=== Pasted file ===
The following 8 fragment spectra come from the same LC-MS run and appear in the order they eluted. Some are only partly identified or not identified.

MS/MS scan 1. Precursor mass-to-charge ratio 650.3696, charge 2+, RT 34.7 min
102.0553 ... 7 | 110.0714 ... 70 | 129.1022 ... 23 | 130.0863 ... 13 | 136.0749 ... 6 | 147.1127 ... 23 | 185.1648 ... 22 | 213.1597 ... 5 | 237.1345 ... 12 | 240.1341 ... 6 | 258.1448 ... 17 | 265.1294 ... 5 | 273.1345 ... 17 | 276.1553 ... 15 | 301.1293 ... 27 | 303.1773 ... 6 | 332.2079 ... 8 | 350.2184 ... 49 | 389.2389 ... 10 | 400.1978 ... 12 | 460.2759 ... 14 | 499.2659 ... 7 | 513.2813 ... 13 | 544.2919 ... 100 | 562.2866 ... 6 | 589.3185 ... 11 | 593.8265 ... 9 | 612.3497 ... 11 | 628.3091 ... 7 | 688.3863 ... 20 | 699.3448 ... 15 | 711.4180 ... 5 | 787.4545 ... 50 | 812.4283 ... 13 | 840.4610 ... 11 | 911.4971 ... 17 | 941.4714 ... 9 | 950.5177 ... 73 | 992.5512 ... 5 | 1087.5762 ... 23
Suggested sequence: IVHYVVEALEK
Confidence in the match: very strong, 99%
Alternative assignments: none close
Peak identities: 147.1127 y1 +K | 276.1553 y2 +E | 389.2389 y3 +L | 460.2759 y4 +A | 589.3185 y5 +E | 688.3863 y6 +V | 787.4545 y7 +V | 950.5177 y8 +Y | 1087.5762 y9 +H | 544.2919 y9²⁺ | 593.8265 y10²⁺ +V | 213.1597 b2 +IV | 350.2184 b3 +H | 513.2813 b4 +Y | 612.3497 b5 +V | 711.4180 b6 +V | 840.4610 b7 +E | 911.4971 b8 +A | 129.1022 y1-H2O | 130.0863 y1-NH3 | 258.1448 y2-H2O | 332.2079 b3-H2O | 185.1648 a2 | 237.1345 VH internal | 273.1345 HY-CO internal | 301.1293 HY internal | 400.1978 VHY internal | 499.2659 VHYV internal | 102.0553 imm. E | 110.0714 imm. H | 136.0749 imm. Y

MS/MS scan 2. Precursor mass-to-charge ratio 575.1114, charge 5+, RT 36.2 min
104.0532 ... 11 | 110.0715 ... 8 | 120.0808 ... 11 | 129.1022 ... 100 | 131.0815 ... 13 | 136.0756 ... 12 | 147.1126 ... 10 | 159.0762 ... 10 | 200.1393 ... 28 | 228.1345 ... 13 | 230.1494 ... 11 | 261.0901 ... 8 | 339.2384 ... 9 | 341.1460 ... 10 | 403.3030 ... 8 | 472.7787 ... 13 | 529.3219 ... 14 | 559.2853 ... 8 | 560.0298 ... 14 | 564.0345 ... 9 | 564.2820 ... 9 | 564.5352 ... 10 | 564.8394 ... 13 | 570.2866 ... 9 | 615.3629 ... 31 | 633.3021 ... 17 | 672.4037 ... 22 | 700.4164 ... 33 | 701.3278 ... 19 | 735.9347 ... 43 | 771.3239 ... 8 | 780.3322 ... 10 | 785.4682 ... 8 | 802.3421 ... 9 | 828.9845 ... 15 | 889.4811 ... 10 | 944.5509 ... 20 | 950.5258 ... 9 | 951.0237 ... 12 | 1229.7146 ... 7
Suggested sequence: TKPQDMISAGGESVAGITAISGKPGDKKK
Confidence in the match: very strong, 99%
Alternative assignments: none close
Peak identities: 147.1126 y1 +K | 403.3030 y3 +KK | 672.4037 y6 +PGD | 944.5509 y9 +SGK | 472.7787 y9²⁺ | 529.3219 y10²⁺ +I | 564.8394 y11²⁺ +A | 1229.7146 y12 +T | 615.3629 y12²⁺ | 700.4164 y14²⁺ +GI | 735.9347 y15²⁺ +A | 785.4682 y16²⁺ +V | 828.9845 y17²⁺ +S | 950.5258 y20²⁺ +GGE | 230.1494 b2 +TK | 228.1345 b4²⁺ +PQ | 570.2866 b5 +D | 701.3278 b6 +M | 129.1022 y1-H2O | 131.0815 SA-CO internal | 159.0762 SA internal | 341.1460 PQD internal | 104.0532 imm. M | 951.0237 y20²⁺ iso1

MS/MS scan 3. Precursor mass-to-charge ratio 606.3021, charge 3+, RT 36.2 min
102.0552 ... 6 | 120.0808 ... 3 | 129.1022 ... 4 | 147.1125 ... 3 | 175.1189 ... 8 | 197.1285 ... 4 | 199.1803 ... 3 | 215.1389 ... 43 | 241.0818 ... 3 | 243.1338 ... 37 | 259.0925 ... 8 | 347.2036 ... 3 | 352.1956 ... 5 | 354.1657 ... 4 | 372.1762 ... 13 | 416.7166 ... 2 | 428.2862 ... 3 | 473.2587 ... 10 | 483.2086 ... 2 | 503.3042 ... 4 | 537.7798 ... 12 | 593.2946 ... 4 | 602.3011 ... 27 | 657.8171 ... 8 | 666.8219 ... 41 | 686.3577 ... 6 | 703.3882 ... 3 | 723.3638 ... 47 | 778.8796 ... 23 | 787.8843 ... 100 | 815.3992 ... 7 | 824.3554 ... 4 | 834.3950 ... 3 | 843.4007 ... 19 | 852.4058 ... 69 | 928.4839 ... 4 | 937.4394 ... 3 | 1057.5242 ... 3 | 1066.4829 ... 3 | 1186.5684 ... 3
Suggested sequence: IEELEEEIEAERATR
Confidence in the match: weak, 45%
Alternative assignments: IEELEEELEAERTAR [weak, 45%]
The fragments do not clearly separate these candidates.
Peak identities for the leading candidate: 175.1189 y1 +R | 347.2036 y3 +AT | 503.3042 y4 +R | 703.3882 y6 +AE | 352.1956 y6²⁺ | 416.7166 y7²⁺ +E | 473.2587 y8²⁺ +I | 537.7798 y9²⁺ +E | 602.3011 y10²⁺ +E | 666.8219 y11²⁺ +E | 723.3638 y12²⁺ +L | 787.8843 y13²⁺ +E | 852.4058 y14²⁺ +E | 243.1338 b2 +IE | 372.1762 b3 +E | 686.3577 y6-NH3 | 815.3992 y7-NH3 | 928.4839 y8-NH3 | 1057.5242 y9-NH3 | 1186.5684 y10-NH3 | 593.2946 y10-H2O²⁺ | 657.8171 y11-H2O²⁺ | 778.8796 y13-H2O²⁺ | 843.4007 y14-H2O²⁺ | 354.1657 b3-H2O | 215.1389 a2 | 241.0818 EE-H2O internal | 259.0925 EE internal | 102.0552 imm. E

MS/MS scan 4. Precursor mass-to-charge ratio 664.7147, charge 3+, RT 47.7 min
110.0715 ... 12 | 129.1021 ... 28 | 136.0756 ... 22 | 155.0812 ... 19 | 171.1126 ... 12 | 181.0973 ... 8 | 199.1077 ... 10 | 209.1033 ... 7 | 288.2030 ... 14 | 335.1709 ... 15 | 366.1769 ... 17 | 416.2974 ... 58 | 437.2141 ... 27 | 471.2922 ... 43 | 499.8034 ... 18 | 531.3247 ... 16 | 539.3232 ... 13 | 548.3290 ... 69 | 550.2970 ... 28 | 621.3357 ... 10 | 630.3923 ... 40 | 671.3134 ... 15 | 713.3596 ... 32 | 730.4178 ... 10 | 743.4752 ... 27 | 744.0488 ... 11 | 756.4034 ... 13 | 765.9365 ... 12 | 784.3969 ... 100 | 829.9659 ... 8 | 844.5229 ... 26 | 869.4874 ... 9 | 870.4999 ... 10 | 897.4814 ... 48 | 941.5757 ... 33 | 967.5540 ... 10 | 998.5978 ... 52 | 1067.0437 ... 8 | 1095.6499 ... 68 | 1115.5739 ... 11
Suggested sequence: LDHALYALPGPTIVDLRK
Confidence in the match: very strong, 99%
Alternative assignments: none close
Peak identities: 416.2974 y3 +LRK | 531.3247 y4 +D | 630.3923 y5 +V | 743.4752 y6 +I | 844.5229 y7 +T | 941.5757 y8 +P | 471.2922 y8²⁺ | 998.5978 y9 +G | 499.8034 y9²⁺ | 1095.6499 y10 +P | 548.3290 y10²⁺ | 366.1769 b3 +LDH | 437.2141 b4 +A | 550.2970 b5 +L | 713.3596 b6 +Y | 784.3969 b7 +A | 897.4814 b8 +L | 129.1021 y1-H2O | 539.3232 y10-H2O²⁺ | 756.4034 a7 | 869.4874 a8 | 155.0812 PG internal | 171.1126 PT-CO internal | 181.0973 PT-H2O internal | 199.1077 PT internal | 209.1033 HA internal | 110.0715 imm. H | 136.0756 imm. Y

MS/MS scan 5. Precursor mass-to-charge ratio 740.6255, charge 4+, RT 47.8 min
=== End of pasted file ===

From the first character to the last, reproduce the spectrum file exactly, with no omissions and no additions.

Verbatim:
The following 8 fragment spectra come from the same LC-MS run and appear in the order they eluted. Some are only partly identified or not identified.

MS/MS scan 1. Precursor mass-to-charge ratio 650.3696, charge 2+, RT 34.7 min
102.0553 ... 7 | 110.0714 ... 70 | 129.1022 ... 23 | 130.0863 ... 13 | 136.0749 ... 6 | 147.1127 ... 23 | 185.1648 ... 22 | 213.1597 ... 5 | 237.1345 ... 12 | 240.1341 ... 6 | 258.1448 ... 17 | 265.1294 ... 5 | 273.1345 ... 17 | 276.1553 ... 15 | 301.1293 ... 27 | 303.1773 ... 6 | 332.2079 ... 8 | 350.2184 ... 49 | 389.2389 ... 10 | 400.1978 ... 12 | 460.2759 ... 14 | 499.2659 ... 7 | 513.2813 ... 13 | 544.2919 ... 100 | 562.2866 ... 6 | 589.3185 ... 11 | 593.8265 ... 9 | 612.3497 ... 11 | 628.3091 ... 7 | 688.3863 ... 20 | 699.3448 ... 15 | 711.4180 ... 5 | 787.4545 ... 50 | 812.4283 ... 13 | 840.4610 ... 11 | 911.4971 ... 17 | 941.4714 ... 9 | 950.5177 ... 73 | 992.5512 ... 5 | 1087.5762 ... 23
Suggested sequence: IVHYVVEALEK
Confidence in the match: very strong, 99%
Alternative assignments: none close
Peak identities: 147.1127 y1 +K | 276.1553 y2 +E | 389.2389 y3 +L | 460.2759 y4 +A | 589.3185 y5 +E | 688.3863 y6 +V | 787.4545 y7 +V | 950.5177 y8 +Y | 1087.5762 y9 +H | 544.2919 y9²⁺ | 593.8265 y10²⁺ +V | 213.1597 b2 +IV | 350.2184 b3 +H | 513.2813 b4 +Y | 612.3497 b5 +V | 711.4180 b6 +V | 840.4610 b7 +E | 911.4971 b8 +A | 129.1022 y1-H2O | 130.0863 y1-NH3 | 258.1448 y2-H2O | 332.2079 b3-H2O | 185.1648 a2 | 237.1345 VH internal | 273.1345 HY-CO internal | 301.1293 HY internal | 400.1978 VHY internal | 499.2659 VHYV internal | 102.0553 imm. E | 110.0714 imm. H | 136.0749 imm. Y

MS/MS scan 2. Precursor mass-to-charge ratio 575.1114, charge 5+, RT 36.2 min
104.0532 ... 11 | 110.0715 ... 8 | 120.0808 ... 11 | 129.1022 ... 100 | 131.0815 ... 13 | 136.0756 ... 12 | 147.1126 ... 10 | 159.0762 ... 10 | 200.1393 ... 28 | 228.1345 ... 13 | 230.1494 ... 11 | 261.0901 ... 8 | 339.2384 ... 9 | 341.1460 ... 10 | 403.3030 ... 8 | 472.7787 ... 13 | 529.3219 ... 14 | 559.2853 ... 8 | 560.0298 ... 14 | 564.0345 ... 9 | 564.2820 ... 9 | 564.5352 ... 10 | 564.8394 ... 13 | 570.2866 ... 9 | 615.3629 ... 31 | 633.3021 ... 17 | 672.4037 ... 22 | 700.4164 ... 33 | 701.3278 ... 19 | 735.9347 ... 43 | 771.3239 ... 8 | 780.3322 ... 10 | 785.4682 ... 8 | 802.3421 ... 9 | 828.9845 ... 15 | 889.4811 ... 10 | 944.5509 ... 20 | 950.5258 ... 9 | 951.0237 ... 12 | 1229.7146 ... 7
Suggested sequence: TKPQDMISAGGESVAGITAISGKPGDKKK
Confidence in the match: very strong, 99%
Alternative assignments: none close
Peak identities: 147.1126 y1 +K | 403.3030 y3 +KK | 672.4037 y6 +PGD | 944.5509 y9 +SGK | 472.7787 y9²⁺ | 529.3219 y10²⁺ +I | 564.8394 y11²⁺ +A | 1229.7146 y12 +T | 615.3629 y12²⁺ | 700.4164 y14²⁺ +GI | 735.9347 y15²⁺ +A | 785.4682 y16²⁺ +V | 828.9845 y17²⁺ +S | 950.5258 y20²⁺ +GGE | 230.1494 b2 +TK | 228.1345 b4²⁺ +PQ | 570.2866 b5 +D | 701.3278 b6 +M | 129.1022 y1-H2O | 131.0815 SA-CO internal | 159.0762 SA internal | 341.1460 PQD internal | 104.0532 imm. M | 951.0237 y20²⁺ iso1

MS/MS scan 3. Precursor mass-to-charge ratio 606.3021, charge 3+, RT 36.2 min
102.0552 ... 6 | 120.0808 ... 3 | 129.1022 ... 4 | 147.1125 ... 3 | 175.1189 ... 8 | 197.1285 ... 4 | 199.1803 ... 3 | 215.1389 ... 43 | 241.0818 ... 3 | 243.1338 ... 37 | 259.0925 ... 8 | 347.2036 ... 3 | 352.1956 ... 5 | 354.1657 ... 4 | 372.1762 ... 13 | 416.7166 ... 2 | 428.2862 ... 3 | 473.2587 ... 10 | 483.2086 ... 2 | 503.3042 ... 4 | 537.7798 ... 12 | 593.2946 ... 4 | 602.3011 ... 27 | 657.8171 ... 8 | 666.8219 ... 41 | 686.3577 ... 6 | 703.3882 ... 3 | 723.3638 ... 47 | 778.8796 ... 23 | 787.8843 ... 100 | 815.3992 ... 7 | 824.3554 ... 4 | 834.3950 ... 3 | 843.4007 ... 19 | 852.4058 ... 69 | 928.4839 ... 4 | 937.4394 ... 3 | 1057.5242 ... 3 | 1066.4829 ... 3 | 1186.5684 ... 3
Suggested sequence: IEELEEEIEAERATR
Confidence in the match: weak, 45%
Alternative assignments: IEELEEELEAERTAR [weak, 45%]
The fragments do not clearly separate these candidates.
Peak identities for the leading candidate: 175.1189 y1 +R | 347.2036 y3 +AT | 503.3042 y4 +R | 703.3882 y6 +AE | 352.1956 y6²⁺ | 416.7166 y7²⁺ +E | 473.2587 y8²⁺ +I | 537.7798 y9²⁺ +E | 602.3011 y10²⁺ +E | 666.8219 y11²⁺ +E | 723.3638 y12²⁺ +L | 787.8843 y13²⁺ +E | 852.4058 y14²⁺ +E | 243.1338 b2 +IE | 372.1762 b3 +E | 686.3577 y6-NH3 | 815.3992 y7-NH3 | 928.4839 y8-NH3 | 1057.5242 y9-NH3 | 1186.5684 y10-NH3 | 593.2946 y10-H2O²⁺ | 657.8171 y11-H2O²⁺ | 778.8796 y13-H2O²⁺ | 843.4007 y14-H2O²⁺ | 354.1657 b3-H2O | 215.1389 a2 | 241.0818 EE-H2O internal | 259.0925 EE internal | 102.0552 imm. E

MS/MS scan 4. Precursor mass-to-charge ratio 664.7147, charge 3+, RT 47.7 min
110.0715 ... 12 | 129.1021 ... 28 | 136.0756 ... 22 | 155.0812 ... 19 | 171.1126 ... 12 | 181.0973 ... 8 | 199.1077 ... 10 | 209.1033 ... 7 | 288.2030 ... 14 | 335.1709 ... 15 | 366.1769 ... 17 | 416.2974 ... 58 | 437.2141 ... 27 | 471.2922 ... 43 | 499.8034 ... 18 | 531.3247 ... 16 | 539.3232 ... 13 | 548.3290 ... 69 | 550.2970 ... 28 | 621.3357 ... 10 | 630.3923 ... 40 | 671.3134 ... 15 | 713.3596 ... 32 | 730.4178 ... 10 | 743.4752 ... 27 | 744.0488 ... 11 | 756.4034 ... 13 | 765.9365 ... 12 | 784.3969 ... 100 | 829.9659 ... 8 | 844.5229 ... 26 | 869.4874 ... 9 | 870.4999 ... 10 | 897.4814 ... 48 | 941.5757 ... 33 | 967.5540 ... 10 | 998.5978 ... 52 | 1067.0437 ... 8 | 1095.6499 ... 68 | 1115.5739 ... 11
Suggested sequence: LDHALYALPGPTIVDLRK
Confidence in the match: very strong, 99%
Alternative assignments: none close
Peak identities: 416.2974 y3 +LRK | 531.3247 y4 +D | 630.3923 y5 +V | 743.4752 y6 +I | 844.5229 y7 +T | 941.5757 y8 +P | 471.2922 y8²⁺ | 998.5978 y9 +G | 499.8034 y9²⁺ | 1095.6499 y10 +P | 548.3290 y10²⁺ | 366.1769 b3 +LDH | 437.2141 b4 +A | 550.2970 b5 +L | 713.3596 b6 +Y | 784.3969 b7 +A | 897.4814 b8 +L | 129.1021 y1-H2O | 539.3232 y10-H2O²⁺ | 756.4034 a7 | 869.4874 a8 | 155.0812 PG internal | 171.1126 PT-CO internal | 181.0973 PT-H2O internal | 199.1077 PT internal | 209.1033 HA internal | 110.0715 imm. H | 136.0756 imm. Y

MS/MS scan 5. Precursor mass-to-charge ratio 740.6255, charge 4+, RT 47.8 min